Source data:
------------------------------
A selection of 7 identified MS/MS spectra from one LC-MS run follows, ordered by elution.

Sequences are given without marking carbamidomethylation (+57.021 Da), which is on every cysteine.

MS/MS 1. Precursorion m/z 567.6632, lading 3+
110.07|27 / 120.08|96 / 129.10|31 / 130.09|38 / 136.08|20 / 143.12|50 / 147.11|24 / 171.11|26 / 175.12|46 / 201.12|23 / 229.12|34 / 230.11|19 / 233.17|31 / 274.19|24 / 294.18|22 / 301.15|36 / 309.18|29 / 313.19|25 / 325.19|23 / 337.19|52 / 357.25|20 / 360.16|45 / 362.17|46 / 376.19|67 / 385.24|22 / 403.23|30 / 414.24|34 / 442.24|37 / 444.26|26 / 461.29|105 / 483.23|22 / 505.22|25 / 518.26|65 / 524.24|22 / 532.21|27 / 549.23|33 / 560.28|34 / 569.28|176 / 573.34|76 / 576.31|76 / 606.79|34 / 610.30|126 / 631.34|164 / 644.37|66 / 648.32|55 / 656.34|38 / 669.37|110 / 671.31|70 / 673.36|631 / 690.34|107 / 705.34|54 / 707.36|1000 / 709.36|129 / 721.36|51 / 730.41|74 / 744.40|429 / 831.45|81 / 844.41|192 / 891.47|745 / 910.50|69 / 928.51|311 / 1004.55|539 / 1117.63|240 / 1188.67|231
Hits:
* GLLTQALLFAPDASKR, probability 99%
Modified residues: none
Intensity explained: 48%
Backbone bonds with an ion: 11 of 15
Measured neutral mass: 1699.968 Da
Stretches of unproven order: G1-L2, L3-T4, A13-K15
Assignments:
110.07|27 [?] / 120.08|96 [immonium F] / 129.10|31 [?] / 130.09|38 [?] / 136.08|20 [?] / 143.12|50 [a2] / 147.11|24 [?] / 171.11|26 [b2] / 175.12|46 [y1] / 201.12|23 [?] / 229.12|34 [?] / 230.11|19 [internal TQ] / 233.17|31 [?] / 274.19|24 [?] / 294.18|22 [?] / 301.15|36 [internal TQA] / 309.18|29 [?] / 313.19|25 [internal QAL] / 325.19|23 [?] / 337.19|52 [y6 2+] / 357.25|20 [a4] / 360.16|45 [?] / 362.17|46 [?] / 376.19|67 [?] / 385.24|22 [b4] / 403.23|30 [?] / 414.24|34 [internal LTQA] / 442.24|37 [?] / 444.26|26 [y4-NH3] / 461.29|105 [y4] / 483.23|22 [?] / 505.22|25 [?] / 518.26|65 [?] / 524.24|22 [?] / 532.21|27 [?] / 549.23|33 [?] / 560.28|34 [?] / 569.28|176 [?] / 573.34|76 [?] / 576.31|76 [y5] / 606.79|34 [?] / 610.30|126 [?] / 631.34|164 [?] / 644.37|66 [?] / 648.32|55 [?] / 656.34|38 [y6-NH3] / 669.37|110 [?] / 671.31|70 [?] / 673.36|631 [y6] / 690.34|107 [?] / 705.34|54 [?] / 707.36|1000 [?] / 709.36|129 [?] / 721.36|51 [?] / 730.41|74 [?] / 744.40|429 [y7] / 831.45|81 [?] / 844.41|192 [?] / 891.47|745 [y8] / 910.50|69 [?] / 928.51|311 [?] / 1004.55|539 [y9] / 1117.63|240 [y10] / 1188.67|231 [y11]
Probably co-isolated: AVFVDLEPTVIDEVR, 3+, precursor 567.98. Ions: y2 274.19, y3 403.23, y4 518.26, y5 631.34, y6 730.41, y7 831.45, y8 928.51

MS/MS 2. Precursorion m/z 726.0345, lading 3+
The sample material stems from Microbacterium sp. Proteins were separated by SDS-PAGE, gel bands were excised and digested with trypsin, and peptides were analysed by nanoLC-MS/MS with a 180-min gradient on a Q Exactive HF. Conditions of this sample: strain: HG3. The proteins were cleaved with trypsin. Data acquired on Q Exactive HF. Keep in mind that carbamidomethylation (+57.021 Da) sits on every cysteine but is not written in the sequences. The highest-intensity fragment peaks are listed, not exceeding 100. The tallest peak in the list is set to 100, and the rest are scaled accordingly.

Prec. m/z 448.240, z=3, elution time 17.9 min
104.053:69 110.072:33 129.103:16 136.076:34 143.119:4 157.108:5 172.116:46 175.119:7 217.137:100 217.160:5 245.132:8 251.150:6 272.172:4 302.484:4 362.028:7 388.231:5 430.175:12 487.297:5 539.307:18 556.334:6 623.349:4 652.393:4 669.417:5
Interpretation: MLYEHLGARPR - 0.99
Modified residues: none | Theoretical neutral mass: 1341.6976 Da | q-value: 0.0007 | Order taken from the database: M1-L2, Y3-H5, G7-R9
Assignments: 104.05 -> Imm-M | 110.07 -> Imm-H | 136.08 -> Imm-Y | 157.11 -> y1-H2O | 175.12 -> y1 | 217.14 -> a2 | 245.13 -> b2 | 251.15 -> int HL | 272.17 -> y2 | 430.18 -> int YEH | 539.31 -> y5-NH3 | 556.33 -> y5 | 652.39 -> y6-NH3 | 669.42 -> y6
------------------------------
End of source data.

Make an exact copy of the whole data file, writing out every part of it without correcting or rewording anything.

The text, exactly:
A selection of 7 identified MS/MS spectra from one LC-MS run follows, ordered by elution.

Sequences are given without marking carbamidomethylation (+57.021 Da), which is on every cysteine.

MS/MS 1. Precursorion m/z 567.6632, lading 3+
110.07|27 / 120.08|96 / 129.10|31 / 130.09|38 / 136.08|20 / 143.12|50 / 147.11|24 / 171.11|26 / 175.12|46 / 201.12|23 / 229.12|34 / 230.11|19 / 233.17|31 / 274.19|24 / 294.18|22 / 301.15|36 / 309.18|29 / 313.19|25 / 325.19|23 / 337.19|52 / 357.25|20 / 360.16|45 / 362.17|46 / 376.19|67 / 385.24|22 / 403.23|30 / 414.24|34 / 442.24|37 / 444.26|26 / 461.29|105 / 483.23|22 / 505.22|25 / 518.26|65 / 524.24|22 / 532.21|27 / 549.23|33 / 560.28|34 / 569.28|176 / 573.34|76 / 576.31|76 / 606.79|34 / 610.30|126 / 631.34|164 / 644.37|66 / 648.32|55 / 656.34|38 / 669.37|110 / 671.31|70 / 673.36|631 / 690.34|107 / 705.34|54 / 707.36|1000 / 709.36|129 / 721.36|51 / 730.41|74 / 744.40|429 / 831.45|81 / 844.41|192 / 891.47|745 / 910.50|69 / 928.51|311 / 1004.55|539 / 1117.63|240 / 1188.67|231
Hits:
* GLLTQALLFAPDASKR, probability 99%
Modified residues: none
Intensity explained: 48%
Backbone bonds with an ion: 11 of 15
Measured neutral mass: 1699.968 Da
Stretches of unproven order: G1-L2, L3-T4, A13-K15
Assignments:
110.07|27 [?] / 120.08|96 [immonium F] / 129.10|31 [?] / 130.09|38 [?] / 136.08|20 [?] / 143.12|50 [a2] / 147.11|24 [?] / 171.11|26 [b2] / 175.12|46 [y1] / 201.12|23 [?] / 229.12|34 [?] / 230.11|19 [internal TQ] / 233.17|31 [?] / 274.19|24 [?] / 294.18|22 [?] / 301.15|36 [internal TQA] / 309.18|29 [?] / 313.19|25 [internal QAL] / 325.19|23 [?] / 337.19|52 [y6 2+] / 357.25|20 [a4] / 360.16|45 [?] / 362.17|46 [?] / 376.19|67 [?] / 385.24|22 [b4] / 403.23|30 [?] / 414.24|34 [internal LTQA] / 442.24|37 [?] / 444.26|26 [y4-NH3] / 461.29|105 [y4] / 483.23|22 [?] / 505.22|25 [?] / 518.26|65 [?] / 524.24|22 [?] / 532.21|27 [?] / 549.23|33 [?] / 560.28|34 [?] / 569.28|176 [?] / 573.34|76 [?] / 576.31|76 [y5] / 606.79|34 [?] / 610.30|126 [?] / 631.34|164 [?] / 644.37|66 [?] / 648.32|55 [?] / 656.34|38 [y6-NH3] / 669.37|110 [?] / 671.31|70 [?] / 673.36|631 [y6] / 690.34|107 [?] / 705.34|54 [?] / 707.36|1000 [?] / 709.36|129 [?] / 721.36|51 [?] / 730.41|74 [?] / 744.40|429 [y7] / 831.45|81 [?] / 844.41|192 [?] / 891.47|745 [y8] / 910.50|69 [?] / 928.51|311 [?] / 1004.55|539 [y9] / 1117.63|240 [y10] / 1188.67|231 [y11]
Probably co-isolated: AVFVDLEPTVIDEVR, 3+, precursor 567.98. Ions: y2 274.19, y3 403.23, y4 518.26, y5 631.34, y6 730.41, y7 831.45, y8 928.51

MS/MS 2. Precursorion m/z 726.0345, lading 3+
The sample material stems from Microbacterium sp. Proteins were separated by SDS-PAGE, gel bands were excised and digested with trypsin, and peptides were analysed by nanoLC-MS/MS with a 180-min gradient on a Q Exactive HF. Conditions of this sample: strain: HG3. The proteins were cleaved with trypsin. Data acquired on Q Exactive HF. Keep in mind that carbamidomethylation (+57.021 Da) sits on every cysteine but is not written in the sequences. The highest-intensity fragment peaks are listed, not exceeding 100. The tallest peak in the list is set to 100, and the rest are scaled accordingly.

Prec. m/z 448.240, z=3, elution time 17.9 min
104.053:69 110.072:33 129.103:16 136.076:34 143.119:4 157.108:5 172.116:46 175.119:7 217.137:100 217.160:5 245.132:8 251.150:6 272.172:4 302.484:4 362.028:7 388.231:5 430.175:12 487.297:5 539.307:18 556.334:6 623.349:4 652.393:4 669.417:5
Interpretation: MLYEHLGARPR - 0.99
Modified residues: none | Theoretical neutral mass: 1341.6976 Da | q-value: 0.0007 | Order taken from the database: M1-L2, Y3-H5, G7-R9
Assignments: 104.05 -> Imm-M | 110.07 -> Imm-H | 136.08 -> Imm-Y | 157.11 -> y1-H2O | 175.12 -> y1 | 217.14 -> a2 | 245.13 -> b2 | 251.15 -> int HL | 272.17 -> y2 | 430.18 -> int YEH | 539.31 -> y5-NH3 | 556.33 -> y5 | 652.39 -> y6-NH3 | 669.42 -> y6